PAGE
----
Learn more about How to Grow a  Vegetable garden

How to Grow a Vegetable Garden

Wondering how to grow spring vegetables from seed or directly from garden center plants?  Here at Best Feeds Garden Centers, we are experts in helping our Pittsburgh and Gibsonia customers do this successfully, so come on in and make sure you get the best deeds and products that will get you started on the right path.  Now here are a few vegetable garden basics.

There are many varieties of vegetables that allow gardeners to grow a vegetable garden almost anywhere. There are compact varieties that can be grown in containers and raised beds. Heirloom plants have great flavor and have an old fashioned shape or color that has been passed down from one generation to the next.

For beginning gardeners, there are specially grown plants and seeds that have outstanding disease resistance and are easy to grow.

In the spring, make sure that soil temperatures are at about 50 degrees before planting. If soil is heavy with clay it will be difficult to grow a vegetable garden from seed. The soil needs to be amended (mixed) with a conditioner so that young seedlings sprout. We recommend using Best Feeds Soil Conditioner.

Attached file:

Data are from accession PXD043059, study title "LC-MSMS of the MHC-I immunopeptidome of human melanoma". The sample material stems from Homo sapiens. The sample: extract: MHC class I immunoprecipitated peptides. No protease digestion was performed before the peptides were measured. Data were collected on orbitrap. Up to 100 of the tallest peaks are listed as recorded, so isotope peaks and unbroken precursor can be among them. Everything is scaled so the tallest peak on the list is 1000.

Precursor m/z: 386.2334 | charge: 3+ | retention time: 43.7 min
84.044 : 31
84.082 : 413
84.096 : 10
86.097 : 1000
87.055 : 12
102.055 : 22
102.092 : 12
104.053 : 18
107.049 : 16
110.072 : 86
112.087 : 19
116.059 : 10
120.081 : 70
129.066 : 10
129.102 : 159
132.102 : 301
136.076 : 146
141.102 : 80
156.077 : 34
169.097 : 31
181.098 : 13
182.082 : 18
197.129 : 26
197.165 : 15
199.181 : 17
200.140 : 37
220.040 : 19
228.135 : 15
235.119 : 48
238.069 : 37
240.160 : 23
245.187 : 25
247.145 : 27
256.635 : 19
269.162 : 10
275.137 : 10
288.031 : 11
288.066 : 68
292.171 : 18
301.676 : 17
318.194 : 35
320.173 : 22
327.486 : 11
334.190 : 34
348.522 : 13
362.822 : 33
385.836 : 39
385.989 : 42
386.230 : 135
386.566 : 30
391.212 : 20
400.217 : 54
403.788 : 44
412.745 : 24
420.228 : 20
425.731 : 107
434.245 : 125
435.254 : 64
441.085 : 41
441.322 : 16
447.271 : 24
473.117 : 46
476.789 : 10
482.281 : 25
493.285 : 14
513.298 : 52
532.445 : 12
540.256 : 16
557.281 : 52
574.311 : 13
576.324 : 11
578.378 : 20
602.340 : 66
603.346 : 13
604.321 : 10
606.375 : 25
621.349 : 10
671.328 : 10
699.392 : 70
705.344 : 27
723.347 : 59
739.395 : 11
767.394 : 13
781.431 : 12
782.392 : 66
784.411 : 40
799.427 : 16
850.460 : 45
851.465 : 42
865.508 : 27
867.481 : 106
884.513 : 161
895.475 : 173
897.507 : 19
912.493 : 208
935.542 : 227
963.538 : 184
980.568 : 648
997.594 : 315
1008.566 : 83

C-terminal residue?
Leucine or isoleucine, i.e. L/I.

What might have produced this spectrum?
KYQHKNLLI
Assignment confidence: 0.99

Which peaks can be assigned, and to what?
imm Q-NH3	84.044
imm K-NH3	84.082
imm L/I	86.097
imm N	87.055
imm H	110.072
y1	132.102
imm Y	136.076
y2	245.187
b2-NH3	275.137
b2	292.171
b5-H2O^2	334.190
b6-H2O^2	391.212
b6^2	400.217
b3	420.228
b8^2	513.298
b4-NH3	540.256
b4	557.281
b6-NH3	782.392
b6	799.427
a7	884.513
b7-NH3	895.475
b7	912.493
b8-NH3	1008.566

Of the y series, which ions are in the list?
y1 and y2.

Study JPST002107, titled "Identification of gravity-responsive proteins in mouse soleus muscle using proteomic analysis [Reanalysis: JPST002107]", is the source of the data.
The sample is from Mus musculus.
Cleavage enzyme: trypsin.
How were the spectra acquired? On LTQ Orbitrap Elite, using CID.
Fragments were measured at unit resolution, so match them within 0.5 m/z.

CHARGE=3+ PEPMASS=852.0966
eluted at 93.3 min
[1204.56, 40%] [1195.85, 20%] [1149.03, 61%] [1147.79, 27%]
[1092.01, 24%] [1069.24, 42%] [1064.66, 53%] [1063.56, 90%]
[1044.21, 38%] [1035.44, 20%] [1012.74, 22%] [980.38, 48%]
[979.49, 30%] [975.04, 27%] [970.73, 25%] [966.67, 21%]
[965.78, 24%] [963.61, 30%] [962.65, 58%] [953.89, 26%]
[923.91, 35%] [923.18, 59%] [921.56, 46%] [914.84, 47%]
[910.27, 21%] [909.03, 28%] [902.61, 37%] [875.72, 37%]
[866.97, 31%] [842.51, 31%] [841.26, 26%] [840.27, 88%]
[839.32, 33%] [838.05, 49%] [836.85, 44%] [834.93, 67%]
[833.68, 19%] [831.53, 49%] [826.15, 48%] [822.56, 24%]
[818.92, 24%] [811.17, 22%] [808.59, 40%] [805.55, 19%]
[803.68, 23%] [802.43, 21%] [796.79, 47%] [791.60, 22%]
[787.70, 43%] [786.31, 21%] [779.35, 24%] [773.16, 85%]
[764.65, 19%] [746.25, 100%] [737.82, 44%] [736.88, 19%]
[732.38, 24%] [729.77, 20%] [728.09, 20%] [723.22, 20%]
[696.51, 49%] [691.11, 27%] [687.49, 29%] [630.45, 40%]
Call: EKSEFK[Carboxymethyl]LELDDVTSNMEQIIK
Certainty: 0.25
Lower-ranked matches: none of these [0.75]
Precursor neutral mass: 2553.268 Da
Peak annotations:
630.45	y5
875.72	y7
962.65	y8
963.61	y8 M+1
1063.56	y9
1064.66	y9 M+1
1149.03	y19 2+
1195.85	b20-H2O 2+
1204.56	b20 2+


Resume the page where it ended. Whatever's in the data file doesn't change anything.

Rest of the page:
The ideal garden is rich in organic matter and well drained. Make sure the soil is not too wet to plant. If when you begin to dig with a shove, and you find that the soil is shinny and smooth it is still too wet to plant. Also check the pH, 6.2 to 6.8 is ideal. 


Grow fresh, healthy vegetables


Read more about Soil Conditioners

Frequently Asked Questions

What are the best early vegetables to grow?

In the Pittsburgh are (USDA Zone 6a) it is best to directly plant seeds now that it is April.  It is too late to plant seeds indoors for early results.  Seed potatoes, onion sets, peas, kale, spinach, lettuce, broccoli, and radish can all be planted now.

What are seed potatoes and how do you plant?

Seed potatoes are not actually seeds.   They are specially grown potatoes for planting and growing potatoes.  Potatoes from the store are treated with sprout inhibitors that prevent the growth of tubers (more potatoes) and disease.  Cut the seed in sections with at least one eye pre section.  Plant potatoes 6-8 inches deep and 12 inches apart with cut side down.